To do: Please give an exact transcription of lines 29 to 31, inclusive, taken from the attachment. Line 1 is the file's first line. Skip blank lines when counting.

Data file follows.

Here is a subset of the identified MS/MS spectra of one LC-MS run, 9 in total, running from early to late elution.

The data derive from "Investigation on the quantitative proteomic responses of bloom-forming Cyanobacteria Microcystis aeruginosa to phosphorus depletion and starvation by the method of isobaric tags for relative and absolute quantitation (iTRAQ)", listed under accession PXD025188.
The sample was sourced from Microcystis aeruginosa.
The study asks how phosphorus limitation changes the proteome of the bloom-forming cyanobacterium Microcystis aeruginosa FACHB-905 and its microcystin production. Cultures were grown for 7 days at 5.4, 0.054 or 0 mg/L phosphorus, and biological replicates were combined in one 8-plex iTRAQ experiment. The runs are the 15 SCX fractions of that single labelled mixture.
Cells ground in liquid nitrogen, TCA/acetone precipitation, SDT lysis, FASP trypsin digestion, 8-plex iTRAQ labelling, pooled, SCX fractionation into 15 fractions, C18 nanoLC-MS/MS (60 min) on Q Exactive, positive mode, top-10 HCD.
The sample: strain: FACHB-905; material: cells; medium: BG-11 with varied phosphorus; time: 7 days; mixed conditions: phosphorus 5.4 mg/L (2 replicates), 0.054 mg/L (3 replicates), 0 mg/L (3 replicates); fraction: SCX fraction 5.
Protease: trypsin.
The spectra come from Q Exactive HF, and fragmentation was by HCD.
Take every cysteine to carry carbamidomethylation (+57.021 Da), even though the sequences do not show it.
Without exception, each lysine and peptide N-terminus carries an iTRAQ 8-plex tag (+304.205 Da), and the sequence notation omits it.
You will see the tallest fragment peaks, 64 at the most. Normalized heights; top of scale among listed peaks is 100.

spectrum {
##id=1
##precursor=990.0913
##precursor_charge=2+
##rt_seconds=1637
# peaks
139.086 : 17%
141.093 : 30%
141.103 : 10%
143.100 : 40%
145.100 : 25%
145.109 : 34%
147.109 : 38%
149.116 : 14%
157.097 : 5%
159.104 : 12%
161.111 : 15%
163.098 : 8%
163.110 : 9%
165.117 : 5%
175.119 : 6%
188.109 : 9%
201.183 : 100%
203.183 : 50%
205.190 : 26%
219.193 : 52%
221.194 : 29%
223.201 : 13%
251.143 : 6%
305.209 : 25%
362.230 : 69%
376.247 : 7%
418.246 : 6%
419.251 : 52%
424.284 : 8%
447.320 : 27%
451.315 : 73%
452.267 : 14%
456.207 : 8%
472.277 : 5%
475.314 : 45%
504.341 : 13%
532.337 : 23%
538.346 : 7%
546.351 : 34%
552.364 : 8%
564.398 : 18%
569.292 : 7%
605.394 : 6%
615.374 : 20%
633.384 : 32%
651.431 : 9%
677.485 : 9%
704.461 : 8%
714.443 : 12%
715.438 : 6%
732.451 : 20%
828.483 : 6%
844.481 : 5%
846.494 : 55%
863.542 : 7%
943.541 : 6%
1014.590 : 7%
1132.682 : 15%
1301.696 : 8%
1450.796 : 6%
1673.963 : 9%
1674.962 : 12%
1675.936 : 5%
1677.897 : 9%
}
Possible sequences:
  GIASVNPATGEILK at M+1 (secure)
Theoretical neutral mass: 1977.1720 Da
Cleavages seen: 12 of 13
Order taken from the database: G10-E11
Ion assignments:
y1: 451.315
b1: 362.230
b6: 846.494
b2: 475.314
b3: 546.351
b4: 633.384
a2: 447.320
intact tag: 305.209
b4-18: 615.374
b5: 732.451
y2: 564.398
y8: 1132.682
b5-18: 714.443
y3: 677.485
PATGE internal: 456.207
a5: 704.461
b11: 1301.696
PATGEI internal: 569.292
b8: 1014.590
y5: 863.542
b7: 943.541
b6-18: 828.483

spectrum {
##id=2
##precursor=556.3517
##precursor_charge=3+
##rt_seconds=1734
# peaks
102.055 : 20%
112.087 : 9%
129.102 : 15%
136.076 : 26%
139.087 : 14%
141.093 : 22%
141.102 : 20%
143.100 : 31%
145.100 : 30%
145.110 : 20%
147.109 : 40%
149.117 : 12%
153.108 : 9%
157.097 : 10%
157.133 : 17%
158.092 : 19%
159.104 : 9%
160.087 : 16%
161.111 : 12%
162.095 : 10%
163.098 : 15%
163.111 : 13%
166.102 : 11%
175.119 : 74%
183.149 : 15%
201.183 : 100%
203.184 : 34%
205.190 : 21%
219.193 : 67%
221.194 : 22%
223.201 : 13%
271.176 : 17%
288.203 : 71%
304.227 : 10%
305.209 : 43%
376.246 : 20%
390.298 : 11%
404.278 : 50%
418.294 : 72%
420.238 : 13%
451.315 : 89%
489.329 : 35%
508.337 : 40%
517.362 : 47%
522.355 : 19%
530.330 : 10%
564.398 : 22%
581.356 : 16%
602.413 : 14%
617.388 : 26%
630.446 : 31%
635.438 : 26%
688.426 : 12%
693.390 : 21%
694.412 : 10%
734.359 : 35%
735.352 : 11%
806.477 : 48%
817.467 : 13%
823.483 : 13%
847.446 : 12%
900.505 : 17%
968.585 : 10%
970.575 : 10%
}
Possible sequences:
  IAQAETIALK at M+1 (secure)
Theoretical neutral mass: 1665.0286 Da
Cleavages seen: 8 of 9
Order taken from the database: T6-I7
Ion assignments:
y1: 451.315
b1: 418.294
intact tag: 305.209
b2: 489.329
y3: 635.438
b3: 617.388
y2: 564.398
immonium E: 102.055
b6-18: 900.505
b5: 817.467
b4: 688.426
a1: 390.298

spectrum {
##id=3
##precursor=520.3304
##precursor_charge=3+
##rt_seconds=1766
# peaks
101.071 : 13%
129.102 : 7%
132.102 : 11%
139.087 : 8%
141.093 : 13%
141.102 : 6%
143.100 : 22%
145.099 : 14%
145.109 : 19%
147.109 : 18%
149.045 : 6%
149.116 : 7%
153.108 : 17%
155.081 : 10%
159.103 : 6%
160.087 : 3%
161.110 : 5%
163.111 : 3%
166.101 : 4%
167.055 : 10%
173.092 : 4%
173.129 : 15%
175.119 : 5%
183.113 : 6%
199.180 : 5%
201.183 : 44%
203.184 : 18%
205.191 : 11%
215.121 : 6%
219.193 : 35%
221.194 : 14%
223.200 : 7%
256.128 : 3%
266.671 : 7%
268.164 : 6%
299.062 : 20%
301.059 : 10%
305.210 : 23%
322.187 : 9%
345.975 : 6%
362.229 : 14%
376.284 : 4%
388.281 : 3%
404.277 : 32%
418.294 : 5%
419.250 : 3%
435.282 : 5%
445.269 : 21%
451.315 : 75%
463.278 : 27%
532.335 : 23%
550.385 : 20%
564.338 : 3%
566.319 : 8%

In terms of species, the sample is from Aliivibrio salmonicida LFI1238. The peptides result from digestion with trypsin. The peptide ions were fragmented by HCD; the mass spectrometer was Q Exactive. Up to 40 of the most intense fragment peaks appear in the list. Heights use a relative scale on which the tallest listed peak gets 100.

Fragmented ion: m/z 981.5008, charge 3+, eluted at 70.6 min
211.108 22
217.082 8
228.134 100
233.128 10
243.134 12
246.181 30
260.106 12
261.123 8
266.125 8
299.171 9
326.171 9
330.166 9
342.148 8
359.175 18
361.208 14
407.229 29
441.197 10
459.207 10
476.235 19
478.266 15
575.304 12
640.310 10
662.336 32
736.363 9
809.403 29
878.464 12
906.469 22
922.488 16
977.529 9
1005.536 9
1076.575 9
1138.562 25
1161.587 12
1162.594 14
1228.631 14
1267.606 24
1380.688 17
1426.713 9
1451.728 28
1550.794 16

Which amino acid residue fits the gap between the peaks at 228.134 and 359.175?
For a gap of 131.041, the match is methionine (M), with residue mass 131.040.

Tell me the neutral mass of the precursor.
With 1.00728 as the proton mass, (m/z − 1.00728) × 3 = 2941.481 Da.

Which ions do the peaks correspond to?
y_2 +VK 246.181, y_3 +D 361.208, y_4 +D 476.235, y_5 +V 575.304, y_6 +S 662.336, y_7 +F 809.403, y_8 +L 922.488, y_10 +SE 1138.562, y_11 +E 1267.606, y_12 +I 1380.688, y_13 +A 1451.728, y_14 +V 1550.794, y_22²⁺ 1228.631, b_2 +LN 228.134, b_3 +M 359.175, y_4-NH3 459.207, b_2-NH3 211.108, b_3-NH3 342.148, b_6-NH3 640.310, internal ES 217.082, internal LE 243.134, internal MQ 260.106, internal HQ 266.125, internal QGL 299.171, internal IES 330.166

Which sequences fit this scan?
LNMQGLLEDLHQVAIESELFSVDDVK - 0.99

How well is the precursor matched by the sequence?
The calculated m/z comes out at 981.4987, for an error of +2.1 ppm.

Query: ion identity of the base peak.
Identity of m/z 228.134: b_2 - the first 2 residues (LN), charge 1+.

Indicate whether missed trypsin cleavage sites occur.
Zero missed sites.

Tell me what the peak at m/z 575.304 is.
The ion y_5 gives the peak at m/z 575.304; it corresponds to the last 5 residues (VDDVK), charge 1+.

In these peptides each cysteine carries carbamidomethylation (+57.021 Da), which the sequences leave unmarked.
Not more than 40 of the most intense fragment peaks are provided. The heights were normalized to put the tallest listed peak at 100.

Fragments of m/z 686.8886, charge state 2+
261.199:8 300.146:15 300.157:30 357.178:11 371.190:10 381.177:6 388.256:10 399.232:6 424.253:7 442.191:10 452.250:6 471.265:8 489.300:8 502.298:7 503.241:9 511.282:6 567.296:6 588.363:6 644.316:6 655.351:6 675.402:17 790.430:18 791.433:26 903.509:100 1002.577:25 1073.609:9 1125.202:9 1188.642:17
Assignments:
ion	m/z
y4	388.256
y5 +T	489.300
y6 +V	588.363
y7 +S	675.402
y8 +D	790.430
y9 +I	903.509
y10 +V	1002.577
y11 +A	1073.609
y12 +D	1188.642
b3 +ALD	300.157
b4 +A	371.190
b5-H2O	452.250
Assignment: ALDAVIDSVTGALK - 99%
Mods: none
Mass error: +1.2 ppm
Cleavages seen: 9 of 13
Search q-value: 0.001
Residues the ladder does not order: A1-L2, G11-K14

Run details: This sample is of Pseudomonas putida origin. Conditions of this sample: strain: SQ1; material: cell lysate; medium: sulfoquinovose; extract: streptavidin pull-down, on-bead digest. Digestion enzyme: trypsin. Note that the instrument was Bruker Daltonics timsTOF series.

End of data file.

163.098 : 8%
163.110 : 9%
165.117 : 5%